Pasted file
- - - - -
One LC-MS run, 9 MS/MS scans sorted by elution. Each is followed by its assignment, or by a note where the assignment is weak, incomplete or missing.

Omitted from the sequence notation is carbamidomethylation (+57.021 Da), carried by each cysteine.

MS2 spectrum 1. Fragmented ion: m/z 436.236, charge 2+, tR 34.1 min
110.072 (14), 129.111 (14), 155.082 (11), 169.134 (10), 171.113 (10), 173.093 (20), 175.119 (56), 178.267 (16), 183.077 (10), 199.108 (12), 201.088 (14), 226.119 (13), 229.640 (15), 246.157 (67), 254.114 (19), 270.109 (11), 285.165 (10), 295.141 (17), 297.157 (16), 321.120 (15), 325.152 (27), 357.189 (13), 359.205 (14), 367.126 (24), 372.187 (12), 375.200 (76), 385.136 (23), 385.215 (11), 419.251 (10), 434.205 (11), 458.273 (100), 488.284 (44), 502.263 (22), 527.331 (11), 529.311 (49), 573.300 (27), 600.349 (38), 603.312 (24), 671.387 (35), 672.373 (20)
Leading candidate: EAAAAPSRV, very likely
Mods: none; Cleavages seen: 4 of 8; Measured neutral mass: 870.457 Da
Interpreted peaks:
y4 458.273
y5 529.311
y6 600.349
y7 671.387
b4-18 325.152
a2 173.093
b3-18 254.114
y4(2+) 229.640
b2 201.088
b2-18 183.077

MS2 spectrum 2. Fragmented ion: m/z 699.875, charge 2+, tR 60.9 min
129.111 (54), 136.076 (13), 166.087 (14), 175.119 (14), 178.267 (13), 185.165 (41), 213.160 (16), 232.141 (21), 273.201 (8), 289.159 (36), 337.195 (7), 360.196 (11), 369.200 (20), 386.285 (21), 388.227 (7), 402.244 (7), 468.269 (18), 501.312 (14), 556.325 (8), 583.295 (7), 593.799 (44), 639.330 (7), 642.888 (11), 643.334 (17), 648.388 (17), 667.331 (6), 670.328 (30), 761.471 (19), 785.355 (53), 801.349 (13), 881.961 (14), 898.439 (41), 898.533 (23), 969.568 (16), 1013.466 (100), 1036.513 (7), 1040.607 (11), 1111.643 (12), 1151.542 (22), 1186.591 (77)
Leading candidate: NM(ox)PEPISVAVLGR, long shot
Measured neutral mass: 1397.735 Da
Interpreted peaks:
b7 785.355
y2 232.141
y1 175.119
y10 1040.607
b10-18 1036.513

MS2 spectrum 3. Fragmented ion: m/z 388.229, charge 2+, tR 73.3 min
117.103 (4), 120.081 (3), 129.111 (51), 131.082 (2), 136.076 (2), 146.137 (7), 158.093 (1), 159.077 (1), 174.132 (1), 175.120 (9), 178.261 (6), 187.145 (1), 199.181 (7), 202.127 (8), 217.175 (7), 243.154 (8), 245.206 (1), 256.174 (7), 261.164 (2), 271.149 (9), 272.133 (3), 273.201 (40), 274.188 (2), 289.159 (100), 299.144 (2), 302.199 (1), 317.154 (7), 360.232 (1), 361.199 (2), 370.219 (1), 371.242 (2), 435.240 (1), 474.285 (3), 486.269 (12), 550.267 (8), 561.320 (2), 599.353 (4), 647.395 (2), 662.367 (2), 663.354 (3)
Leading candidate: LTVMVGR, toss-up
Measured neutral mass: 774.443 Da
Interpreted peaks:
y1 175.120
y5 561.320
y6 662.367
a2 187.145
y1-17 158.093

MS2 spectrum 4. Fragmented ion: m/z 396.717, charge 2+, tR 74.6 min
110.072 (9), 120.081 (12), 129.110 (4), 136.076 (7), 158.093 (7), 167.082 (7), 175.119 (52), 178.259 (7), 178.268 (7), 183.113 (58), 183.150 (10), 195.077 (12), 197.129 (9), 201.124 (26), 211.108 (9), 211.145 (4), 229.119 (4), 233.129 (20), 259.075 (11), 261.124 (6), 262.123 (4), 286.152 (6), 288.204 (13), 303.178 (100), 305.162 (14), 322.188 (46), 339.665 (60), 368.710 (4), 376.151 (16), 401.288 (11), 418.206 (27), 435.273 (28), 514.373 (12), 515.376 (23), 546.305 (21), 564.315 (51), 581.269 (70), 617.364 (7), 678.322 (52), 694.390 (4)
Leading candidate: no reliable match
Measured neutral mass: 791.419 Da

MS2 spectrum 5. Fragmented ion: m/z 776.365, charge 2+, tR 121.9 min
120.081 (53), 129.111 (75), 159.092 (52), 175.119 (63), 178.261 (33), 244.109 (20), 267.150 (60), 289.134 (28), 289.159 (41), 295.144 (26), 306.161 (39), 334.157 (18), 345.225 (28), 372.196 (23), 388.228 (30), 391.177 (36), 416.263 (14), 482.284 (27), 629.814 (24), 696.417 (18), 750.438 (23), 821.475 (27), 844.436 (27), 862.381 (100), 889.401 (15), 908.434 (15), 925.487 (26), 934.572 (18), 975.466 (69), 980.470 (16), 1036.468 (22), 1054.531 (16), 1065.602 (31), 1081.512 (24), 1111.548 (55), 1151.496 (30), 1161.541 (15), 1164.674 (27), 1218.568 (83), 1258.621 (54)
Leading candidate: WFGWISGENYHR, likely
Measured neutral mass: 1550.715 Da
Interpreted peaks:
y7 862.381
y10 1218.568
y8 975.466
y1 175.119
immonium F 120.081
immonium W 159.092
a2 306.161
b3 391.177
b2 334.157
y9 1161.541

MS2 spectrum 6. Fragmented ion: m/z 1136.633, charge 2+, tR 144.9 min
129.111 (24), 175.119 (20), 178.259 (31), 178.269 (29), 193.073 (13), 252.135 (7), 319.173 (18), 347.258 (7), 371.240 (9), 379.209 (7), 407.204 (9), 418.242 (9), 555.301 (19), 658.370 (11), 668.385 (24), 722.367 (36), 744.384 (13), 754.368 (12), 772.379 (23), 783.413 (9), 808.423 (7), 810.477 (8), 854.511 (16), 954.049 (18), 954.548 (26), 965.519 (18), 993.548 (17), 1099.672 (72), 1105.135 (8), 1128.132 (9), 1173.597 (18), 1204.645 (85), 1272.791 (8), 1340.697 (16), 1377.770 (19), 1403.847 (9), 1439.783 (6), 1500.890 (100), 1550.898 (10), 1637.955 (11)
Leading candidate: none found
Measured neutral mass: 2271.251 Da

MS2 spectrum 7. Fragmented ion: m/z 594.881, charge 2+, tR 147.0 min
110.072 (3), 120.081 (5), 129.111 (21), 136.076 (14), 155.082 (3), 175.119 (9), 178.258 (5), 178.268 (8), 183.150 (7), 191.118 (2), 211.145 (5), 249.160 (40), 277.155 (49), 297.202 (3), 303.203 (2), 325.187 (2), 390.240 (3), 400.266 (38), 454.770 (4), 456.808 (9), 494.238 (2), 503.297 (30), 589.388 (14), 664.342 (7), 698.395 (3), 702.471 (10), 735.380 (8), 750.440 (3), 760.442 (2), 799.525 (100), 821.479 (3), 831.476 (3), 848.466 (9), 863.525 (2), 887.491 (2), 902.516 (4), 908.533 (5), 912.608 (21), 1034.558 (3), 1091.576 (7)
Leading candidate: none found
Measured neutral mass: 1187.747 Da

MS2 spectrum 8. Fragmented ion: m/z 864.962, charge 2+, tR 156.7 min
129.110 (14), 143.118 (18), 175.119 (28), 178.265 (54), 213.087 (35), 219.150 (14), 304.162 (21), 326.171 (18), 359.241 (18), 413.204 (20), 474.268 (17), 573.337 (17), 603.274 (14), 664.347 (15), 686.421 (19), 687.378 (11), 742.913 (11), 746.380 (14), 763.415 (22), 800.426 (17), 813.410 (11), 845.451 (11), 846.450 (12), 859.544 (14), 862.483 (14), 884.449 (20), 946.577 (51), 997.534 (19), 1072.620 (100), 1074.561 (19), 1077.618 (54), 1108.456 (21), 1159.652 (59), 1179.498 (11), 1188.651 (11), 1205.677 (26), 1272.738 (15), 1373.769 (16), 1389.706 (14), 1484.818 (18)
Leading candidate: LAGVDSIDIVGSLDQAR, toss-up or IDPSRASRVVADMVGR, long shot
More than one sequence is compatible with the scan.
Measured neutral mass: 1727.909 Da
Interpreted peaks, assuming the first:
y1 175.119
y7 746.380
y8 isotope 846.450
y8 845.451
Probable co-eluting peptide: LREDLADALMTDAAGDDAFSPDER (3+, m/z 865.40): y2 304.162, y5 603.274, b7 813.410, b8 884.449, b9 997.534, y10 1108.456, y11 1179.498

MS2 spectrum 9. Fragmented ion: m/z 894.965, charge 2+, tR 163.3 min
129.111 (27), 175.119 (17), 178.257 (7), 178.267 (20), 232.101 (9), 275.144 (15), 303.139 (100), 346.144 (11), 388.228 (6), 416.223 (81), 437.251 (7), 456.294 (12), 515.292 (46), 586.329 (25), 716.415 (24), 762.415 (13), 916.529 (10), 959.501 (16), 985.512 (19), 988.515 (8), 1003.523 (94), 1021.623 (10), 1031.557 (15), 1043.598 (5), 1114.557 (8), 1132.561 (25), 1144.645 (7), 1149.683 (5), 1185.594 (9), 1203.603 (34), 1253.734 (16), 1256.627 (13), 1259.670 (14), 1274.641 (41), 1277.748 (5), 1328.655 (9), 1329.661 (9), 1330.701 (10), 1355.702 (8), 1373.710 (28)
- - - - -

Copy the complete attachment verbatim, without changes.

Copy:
One LC-MS run, 9 MS/MS scans sorted by elution. Each is followed by its assignment, or by a note where the assignment is weak, incomplete or missing.

Omitted from the sequence notation is carbamidomethylation (+57.021 Da), carried by each cysteine.

MS2 spectrum 1. Fragmented ion: m/z 436.236, charge 2+, tR 34.1 min
110.072 (14), 129.111 (14), 155.082 (11), 169.134 (10), 171.113 (10), 173.093 (20), 175.119 (56), 178.267 (16), 183.077 (10), 199.108 (12), 201.088 (14), 226.119 (13), 229.640 (15), 246.157 (67), 254.114 (19), 270.109 (11), 285.165 (10), 295.141 (17), 297.157 (16), 321.120 (15), 325.152 (27), 357.189 (13), 359.205 (14), 367.126 (24), 372.187 (12), 375.200 (76), 385.136 (23), 385.215 (11), 419.251 (10), 434.205 (11), 458.273 (100), 488.284 (44), 502.263 (22), 527.331 (11), 529.311 (49), 573.300 (27), 600.349 (38), 603.312 (24), 671.387 (35), 672.373 (20)
Leading candidate: EAAAAPSRV, very likely
Mods: none; Cleavages seen: 4 of 8; Measured neutral mass: 870.457 Da
Interpreted peaks:
y4 458.273
y5 529.311
y6 600.349
y7 671.387
b4-18 325.152
a2 173.093
b3-18 254.114
y4(2+) 229.640
b2 201.088
b2-18 183.077

MS2 spectrum 2. Fragmented ion: m/z 699.875, charge 2+, tR 60.9 min
129.111 (54), 136.076 (13), 166.087 (14), 175.119 (14), 178.267 (13), 185.165 (41), 213.160 (16), 232.141 (21), 273.201 (8), 289.159 (36), 337.195 (7), 360.196 (11), 369.200 (20), 386.285 (21), 388.227 (7), 402.244 (7), 468.269 (18), 501.312 (14), 556.325 (8), 583.295 (7), 593.799 (44), 639.330 (7), 642.888 (11), 643.334 (17), 648.388 (17), 667.331 (6), 670.328 (30), 761.471 (19), 785.355 (53), 801.349 (13), 881.961 (14), 898.439 (41), 898.533 (23), 969.568 (16), 1013.466 (100), 1036.513 (7), 1040.607 (11), 1111.643 (12), 1151.542 (22), 1186.591 (77)
Leading candidate: NM(ox)PEPISVAVLGR, long shot
Measured neutral mass: 1397.735 Da
Interpreted peaks:
b7 785.355
y2 232.141
y1 175.119
y10 1040.607
b10-18 1036.513

MS2 spectrum 3. Fragmented ion: m/z 388.229, charge 2+, tR 73.3 min
117.103 (4), 120.081 (3), 129.111 (51), 131.082 (2), 136.076 (2), 146.137 (7), 158.093 (1), 159.077 (1), 174.132 (1), 175.120 (9), 178.261 (6), 187.145 (1), 199.181 (7), 202.127 (8), 217.175 (7), 243.154 (8), 245.206 (1), 256.174 (7), 261.164 (2), 271.149 (9), 272.133 (3), 273.201 (40), 274.188 (2), 289.159 (100), 299.144 (2), 302.199 (1), 317.154 (7), 360.232 (1), 361.199 (2), 370.219 (1), 371.242 (2), 435.240 (1), 474.285 (3), 486.269 (12), 550.267 (8), 561.320 (2), 599.353 (4), 647.395 (2), 662.367 (2), 663.354 (3)
Leading candidate: LTVMVGR, toss-up
Measured neutral mass: 774.443 Da
Interpreted peaks:
y1 175.120
y5 561.320
y6 662.367
a2 187.145
y1-17 158.093

MS2 spectrum 4. Fragmented ion: m/z 396.717, charge 2+, tR 74.6 min
110.072 (9), 120.081 (12), 129.110 (4), 136.076 (7), 158.093 (7), 167.082 (7), 175.119 (52), 178.259 (7), 178.268 (7), 183.113 (58), 183.150 (10), 195.077 (12), 197.129 (9), 201.124 (26), 211.108 (9), 211.145 (4), 229.119 (4), 233.129 (20), 259.075 (11), 261.124 (6), 262.123 (4), 286.152 (6), 288.204 (13), 303.178 (100), 305.162 (14), 322.188 (46), 339.665 (60), 368.710 (4), 376.151 (16), 401.288 (11), 418.206 (27), 435.273 (28), 514.373 (12), 515.376 (23), 546.305 (21), 564.315 (51), 581.269 (70), 617.364 (7), 678.322 (52), 694.390 (4)
Leading candidate: no reliable match
Measured neutral mass: 791.419 Da

MS2 spectrum 5. Fragmented ion: m/z 776.365, charge 2+, tR 121.9 min
120.081 (53), 129.111 (75), 159.092 (52), 175.119 (63), 178.261 (33), 244.109 (20), 267.150 (60), 289.134 (28), 289.159 (41), 295.144 (26), 306.161 (39), 334.157 (18), 345.225 (28), 372.196 (23), 388.228 (30), 391.177 (36), 416.263 (14), 482.284 (27), 629.814 (24), 696.417 (18), 750.438 (23), 821.475 (27), 844.436 (27), 862.381 (100), 889.401 (15), 908.434 (15), 925.487 (26), 934.572 (18), 975.466 (69), 980.470 (16), 1036.468 (22), 1054.531 (16), 1065.602 (31), 1081.512 (24), 1111.548 (55), 1151.496 (30), 1161.541 (15), 1164.674 (27), 1218.568 (83), 1258.621 (54)
Leading candidate: WFGWISGENYHR, likely
Measured neutral mass: 1550.715 Da
Interpreted peaks:
y7 862.381
y10 1218.568
y8 975.466
y1 175.119
immonium F 120.081
immonium W 159.092
a2 306.161
b3 391.177
b2 334.157
y9 1161.541

MS2 spectrum 6. Fragmented ion: m/z 1136.633, charge 2+, tR 144.9 min
129.111 (24), 175.119 (20), 178.259 (31), 178.269 (29), 193.073 (13), 252.135 (7), 319.173 (18), 347.258 (7), 371.240 (9), 379.209 (7), 407.204 (9), 418.242 (9), 555.301 (19), 658.370 (11), 668.385 (24), 722.367 (36), 744.384 (13), 754.368 (12), 772.379 (23), 783.413 (9), 808.423 (7), 810.477 (8), 854.511 (16), 954.049 (18), 954.548 (26), 965.519 (18), 993.548 (17), 1099.672 (72), 1105.135 (8), 1128.132 (9), 1173.597 (18), 1204.645 (85), 1272.791 (8), 1340.697 (16), 1377.770 (19), 1403.847 (9), 1439.783 (6), 1500.890 (100), 1550.898 (10), 1637.955 (11)
Leading candidate: none found
Measured neutral mass: 2271.251 Da

MS2 spectrum 7. Fragmented ion: m/z 594.881, charge 2+, tR 147.0 min
110.072 (3), 120.081 (5), 129.111 (21), 136.076 (14), 155.082 (3), 175.119 (9), 178.258 (5), 178.268 (8), 183.150 (7), 191.118 (2), 211.145 (5), 249.160 (40), 277.155 (49), 297.202 (3), 303.203 (2), 325.187 (2), 390.240 (3), 400.266 (38), 454.770 (4), 456.808 (9), 494.238 (2), 503.297 (30), 589.388 (14), 664.342 (7), 698.395 (3), 702.471 (10), 735.380 (8), 750.440 (3), 760.442 (2), 799.525 (100), 821.479 (3), 831.476 (3), 848.466 (9), 863.525 (2), 887.491 (2), 902.516 (4), 908.533 (5), 912.608 (21), 1034.558 (3), 1091.576 (7)
Leading candidate: none found
Measured neutral mass: 1187.747 Da

MS2 spectrum 8. Fragmented ion: m/z 864.962, charge 2+, tR 156.7 min
129.110 (14), 143.118 (18), 175.119 (28), 178.265 (54), 213.087 (35), 219.150 (14), 304.162 (21), 326.171 (18), 359.241 (18), 413.204 (20), 474.268 (17), 573.337 (17), 603.274 (14), 664.347 (15), 686.421 (19), 687.378 (11), 742.913 (11), 746.380 (14), 763.415 (22), 800.426 (17), 813.410 (11), 845.451 (11), 846.450 (12), 859.544 (14), 862.483 (14), 884.449 (20), 946.577 (51), 997.534 (19), 1072.620 (100), 1074.561 (19), 1077.618 (54), 1108.456 (21), 1159.652 (59), 1179.498 (11), 1188.651 (11), 1205.677 (26), 1272.738 (15), 1373.769 (16), 1389.706 (14), 1484.818 (18)
Leading candidate: LAGVDSIDIVGSLDQAR, toss-up or IDPSRASRVVADMVGR, long shot
More than one sequence is compatible with the scan.
Measured neutral mass: 1727.909 Da
Interpreted peaks, assuming the first:
y1 175.119
y7 746.380
y8 isotope 846.450
y8 845.451
Probable co-eluting peptide: LREDLADALMTDAAGDDAFSPDER (3+, m/z 865.40): y2 304.162, y5 603.274, b7 813.410, b8 884.449, b9 997.534, y10 1108.456, y11 1179.498

MS2 spectrum 9. Fragmented ion: m/z 894.965, charge 2+, tR 163.3 min
129.111 (27), 175.119 (17), 178.257 (7), 178.267 (20), 232.101 (9), 275.144 (15), 303.139 (100), 346.144 (11), 388.228 (6), 416.223 (81), 437.251 (7), 456.294 (12), 515.292 (46), 586.329 (25), 716.415 (24), 762.415 (13), 916.529 (10), 959.501 (16), 985.512 (19), 988.515 (8), 1003.523 (94), 1021.623 (10), 1031.557 (15), 1043.598 (5), 1114.557 (8), 1132.561 (25), 1144.645 (7), 1149.683 (5), 1185.594 (9), 1203.603 (34), 1253.734 (16), 1256.627 (13), 1259.670 (14), 1274.641 (41), 1277.748 (5), 1328.655 (9), 1329.661 (9), 1330.701 (10), 1355.702 (8), 1373.710 (28)